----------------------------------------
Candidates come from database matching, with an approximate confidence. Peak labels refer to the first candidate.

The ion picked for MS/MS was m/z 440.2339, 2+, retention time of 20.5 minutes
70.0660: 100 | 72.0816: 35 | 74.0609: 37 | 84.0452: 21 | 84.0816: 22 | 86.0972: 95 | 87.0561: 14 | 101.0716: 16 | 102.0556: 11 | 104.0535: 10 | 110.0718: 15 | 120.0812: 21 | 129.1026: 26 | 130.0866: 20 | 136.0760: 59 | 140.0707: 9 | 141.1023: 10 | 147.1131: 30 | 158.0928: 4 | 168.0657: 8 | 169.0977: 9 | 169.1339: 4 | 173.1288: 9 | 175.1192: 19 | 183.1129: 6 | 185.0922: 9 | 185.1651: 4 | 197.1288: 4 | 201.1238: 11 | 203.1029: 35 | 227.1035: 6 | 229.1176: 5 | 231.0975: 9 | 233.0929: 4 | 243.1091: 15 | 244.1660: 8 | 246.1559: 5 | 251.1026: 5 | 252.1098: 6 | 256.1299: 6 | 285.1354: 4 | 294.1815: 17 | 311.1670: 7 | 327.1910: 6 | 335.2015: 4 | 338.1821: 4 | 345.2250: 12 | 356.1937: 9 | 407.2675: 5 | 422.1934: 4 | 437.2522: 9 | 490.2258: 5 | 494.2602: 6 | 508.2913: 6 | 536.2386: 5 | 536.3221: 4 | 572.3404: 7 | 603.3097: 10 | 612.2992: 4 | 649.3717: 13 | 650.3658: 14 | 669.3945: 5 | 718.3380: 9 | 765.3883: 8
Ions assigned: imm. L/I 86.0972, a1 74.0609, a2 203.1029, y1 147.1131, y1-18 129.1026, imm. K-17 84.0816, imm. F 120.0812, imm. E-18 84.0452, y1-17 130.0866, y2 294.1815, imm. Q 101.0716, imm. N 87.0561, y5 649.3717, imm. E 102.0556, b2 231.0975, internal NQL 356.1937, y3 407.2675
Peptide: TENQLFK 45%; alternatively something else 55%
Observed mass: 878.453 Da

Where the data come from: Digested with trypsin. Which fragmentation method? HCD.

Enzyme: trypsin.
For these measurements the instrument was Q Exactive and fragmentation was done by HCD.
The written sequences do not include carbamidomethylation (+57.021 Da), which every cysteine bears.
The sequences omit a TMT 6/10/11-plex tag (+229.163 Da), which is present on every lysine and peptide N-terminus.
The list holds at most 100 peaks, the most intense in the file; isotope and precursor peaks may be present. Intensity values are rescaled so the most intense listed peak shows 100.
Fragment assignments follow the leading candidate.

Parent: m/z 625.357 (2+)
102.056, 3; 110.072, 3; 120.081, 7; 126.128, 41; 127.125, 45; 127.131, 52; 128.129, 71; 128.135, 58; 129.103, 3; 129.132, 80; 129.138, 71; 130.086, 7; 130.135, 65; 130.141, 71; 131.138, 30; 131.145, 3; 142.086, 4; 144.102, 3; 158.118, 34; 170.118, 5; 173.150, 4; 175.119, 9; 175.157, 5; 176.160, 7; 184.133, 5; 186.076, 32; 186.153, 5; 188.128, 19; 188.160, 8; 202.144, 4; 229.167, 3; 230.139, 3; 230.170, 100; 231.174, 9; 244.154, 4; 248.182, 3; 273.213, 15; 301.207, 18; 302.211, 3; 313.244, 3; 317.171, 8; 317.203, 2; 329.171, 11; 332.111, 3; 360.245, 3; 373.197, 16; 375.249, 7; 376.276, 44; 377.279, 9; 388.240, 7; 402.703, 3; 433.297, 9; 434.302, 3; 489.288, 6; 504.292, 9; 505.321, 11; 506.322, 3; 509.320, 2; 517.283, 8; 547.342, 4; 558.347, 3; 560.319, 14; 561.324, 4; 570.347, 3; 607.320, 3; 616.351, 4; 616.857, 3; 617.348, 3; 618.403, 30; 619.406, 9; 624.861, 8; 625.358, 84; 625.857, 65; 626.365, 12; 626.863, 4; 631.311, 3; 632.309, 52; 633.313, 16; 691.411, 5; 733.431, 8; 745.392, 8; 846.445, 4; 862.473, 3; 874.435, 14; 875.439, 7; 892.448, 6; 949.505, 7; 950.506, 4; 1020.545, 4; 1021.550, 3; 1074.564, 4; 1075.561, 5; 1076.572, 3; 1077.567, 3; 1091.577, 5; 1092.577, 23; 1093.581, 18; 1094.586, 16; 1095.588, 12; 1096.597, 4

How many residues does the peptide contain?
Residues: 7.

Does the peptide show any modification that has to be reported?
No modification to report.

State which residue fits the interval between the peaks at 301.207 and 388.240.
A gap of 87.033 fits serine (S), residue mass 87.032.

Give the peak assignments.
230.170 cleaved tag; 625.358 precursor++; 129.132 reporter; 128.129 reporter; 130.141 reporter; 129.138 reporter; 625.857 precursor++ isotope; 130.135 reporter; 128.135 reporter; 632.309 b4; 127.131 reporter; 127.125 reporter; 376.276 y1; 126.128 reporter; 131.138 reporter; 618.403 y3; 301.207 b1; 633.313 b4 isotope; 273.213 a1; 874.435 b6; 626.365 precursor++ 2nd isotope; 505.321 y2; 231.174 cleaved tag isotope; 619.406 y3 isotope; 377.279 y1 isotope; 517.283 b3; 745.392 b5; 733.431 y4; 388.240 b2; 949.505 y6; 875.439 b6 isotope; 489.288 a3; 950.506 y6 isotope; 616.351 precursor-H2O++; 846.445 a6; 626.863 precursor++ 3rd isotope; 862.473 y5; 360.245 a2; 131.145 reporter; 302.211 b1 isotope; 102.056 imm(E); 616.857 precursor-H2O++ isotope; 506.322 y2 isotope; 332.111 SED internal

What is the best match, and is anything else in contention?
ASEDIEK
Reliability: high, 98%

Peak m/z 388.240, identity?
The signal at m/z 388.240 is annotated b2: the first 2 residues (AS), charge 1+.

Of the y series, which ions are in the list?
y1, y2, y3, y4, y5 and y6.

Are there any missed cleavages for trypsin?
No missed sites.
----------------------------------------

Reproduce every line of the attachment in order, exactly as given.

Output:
Candidates come from database matching, with an approximate confidence. Peak labels refer to the first candidate.

The ion picked for MS/MS was m/z 440.2339, 2+, retention time of 20.5 minutes
70.0660: 100 | 72.0816: 35 | 74.0609: 37 | 84.0452: 21 | 84.0816: 22 | 86.0972: 95 | 87.0561: 14 | 101.0716: 16 | 102.0556: 11 | 104.0535: 10 | 110.0718: 15 | 120.0812: 21 | 129.1026: 26 | 130.0866: 20 | 136.0760: 59 | 140.0707: 9 | 141.1023: 10 | 147.1131: 30 | 158.0928: 4 | 168.0657: 8 | 169.0977: 9 | 169.1339: 4 | 173.1288: 9 | 175.1192: 19 | 183.1129: 6 | 185.0922: 9 | 185.1651: 4 | 197.1288: 4 | 201.1238: 11 | 203.1029: 35 | 227.1035: 6 | 229.1176: 5 | 231.0975: 9 | 233.0929: 4 | 243.1091: 15 | 244.1660: 8 | 246.1559: 5 | 251.1026: 5 | 252.1098: 6 | 256.1299: 6 | 285.1354: 4 | 294.1815: 17 | 311.1670: 7 | 327.1910: 6 | 335.2015: 4 | 338.1821: 4 | 345.2250: 12 | 356.1937: 9 | 407.2675: 5 | 422.1934: 4 | 437.2522: 9 | 490.2258: 5 | 494.2602: 6 | 508.2913: 6 | 536.2386: 5 | 536.3221: 4 | 572.3404: 7 | 603.3097: 10 | 612.2992: 4 | 649.3717: 13 | 650.3658: 14 | 669.3945: 5 | 718.3380: 9 | 765.3883: 8
Ions assigned: imm. L/I 86.0972, a1 74.0609, a2 203.1029, y1 147.1131, y1-18 129.1026, imm. K-17 84.0816, imm. F 120.0812, imm. E-18 84.0452, y1-17 130.0866, y2 294.1815, imm. Q 101.0716, imm. N 87.0561, y5 649.3717, imm. E 102.0556, b2 231.0975, internal NQL 356.1937, y3 407.2675
Peptide: TENQLFK 45%; alternatively something else 55%
Observed mass: 878.453 Da

Where the data come from: Digested with trypsin. Which fragmentation method? HCD.

Enzyme: trypsin.
For these measurements the instrument was Q Exactive and fragmentation was done by HCD.
The written sequences do not include carbamidomethylation (+57.021 Da), which every cysteine bears.
The sequences omit a TMT 6/10/11-plex tag (+229.163 Da), which is present on every lysine and peptide N-terminus.
The list holds at most 100 peaks, the most intense in the file; isotope and precursor peaks may be present. Intensity values are rescaled so the most intense listed peak shows 100.
Fragment assignments follow the leading candidate.

Parent: m/z 625.357 (2+)
102.056, 3; 110.072, 3; 120.081, 7; 126.128, 41; 127.125, 45; 127.131, 52; 128.129, 71; 128.135, 58; 129.103, 3; 129.132, 80; 129.138, 71; 130.086, 7; 130.135, 65; 130.141, 71; 131.138, 30; 131.145, 3; 142.086, 4; 144.102, 3; 158.118, 34; 170.118, 5; 173.150, 4; 175.119, 9; 175.157, 5; 176.160, 7; 184.133, 5; 186.076, 32; 186.153, 5; 188.128, 19; 188.160, 8; 202.144, 4; 229.167, 3; 230.139, 3; 230.170, 100; 231.174, 9; 244.154, 4; 248.182, 3; 273.213, 15; 301.207, 18; 302.211, 3; 313.244, 3; 317.171, 8; 317.203, 2; 329.171, 11; 332.111, 3; 360.245, 3; 373.197, 16; 375.249, 7; 376.276, 44; 377.279, 9; 388.240, 7; 402.703, 3; 433.297, 9; 434.302, 3; 489.288, 6; 504.292, 9; 505.321, 11; 506.322, 3; 509.320, 2; 517.283, 8; 547.342, 4; 558.347, 3; 560.319, 14; 561.324, 4; 570.347, 3; 607.320, 3; 616.351, 4; 616.857, 3; 617.348, 3; 618.403, 30; 619.406, 9; 624.861, 8; 625.358, 84; 625.857, 65; 626.365, 12; 626.863, 4; 631.311, 3; 632.309, 52; 633.313, 16; 691.411, 5; 733.431, 8; 745.392, 8; 846.445, 4; 862.473, 3; 874.435, 14; 875.439, 7; 892.448, 6; 949.505, 7; 950.506, 4; 1020.545, 4; 1021.550, 3; 1074.564, 4; 1075.561, 5; 1076.572, 3; 1077.567, 3; 1091.577, 5; 1092.577, 23; 1093.581, 18; 1094.586, 16; 1095.588, 12; 1096.597, 4

How many residues does the peptide contain?
Residues: 7.

Does the peptide show any modification that has to be reported?
No modification to report.

State which residue fits the interval between the peaks at 301.207 and 388.240.
A gap of 87.033 fits serine (S), residue mass 87.032.

Give the peak assignments.
230.170 cleaved tag; 625.358 precursor++; 129.132 reporter; 128.129 reporter; 130.141 reporter; 129.138 reporter; 625.857 precursor++ isotope; 130.135 reporter; 128.135 reporter; 632.309 b4; 127.131 reporter; 127.125 reporter; 376.276 y1; 126.128 reporter; 131.138 reporter; 618.403 y3; 301.207 b1; 633.313 b4 isotope; 273.213 a1; 874.435 b6; 626.365 precursor++ 2nd isotope; 505.321 y2; 231.174 cleaved tag isotope; 619.406 y3 isotope; 377.279 y1 isotope; 517.283 b3; 745.392 b5; 733.431 y4; 388.240 b2; 949.505 y6; 875.439 b6 isotope; 489.288 a3; 950.506 y6 isotope; 616.351 precursor-H2O++; 846.445 a6; 626.863 precursor++ 3rd isotope; 862.473 y5; 360.245 a2; 131.145 reporter; 302.211 b1 isotope; 102.056 imm(E); 616.857 precursor-H2O++ isotope; 506.322 y2 isotope; 332.111 SED internal

What is the best match, and is anything else in contention?
ASEDIEK
Reliability: high, 98%

Peak m/z 388.240, identity?
The signal at m/z 388.240 is annotated b2: the first 2 residues (AS), charge 1+.

Of the y series, which ions are in the list?
y1, y2, y3, y4, y5 and y6.

Are there any missed cleavages for trypsin?
No missed sites.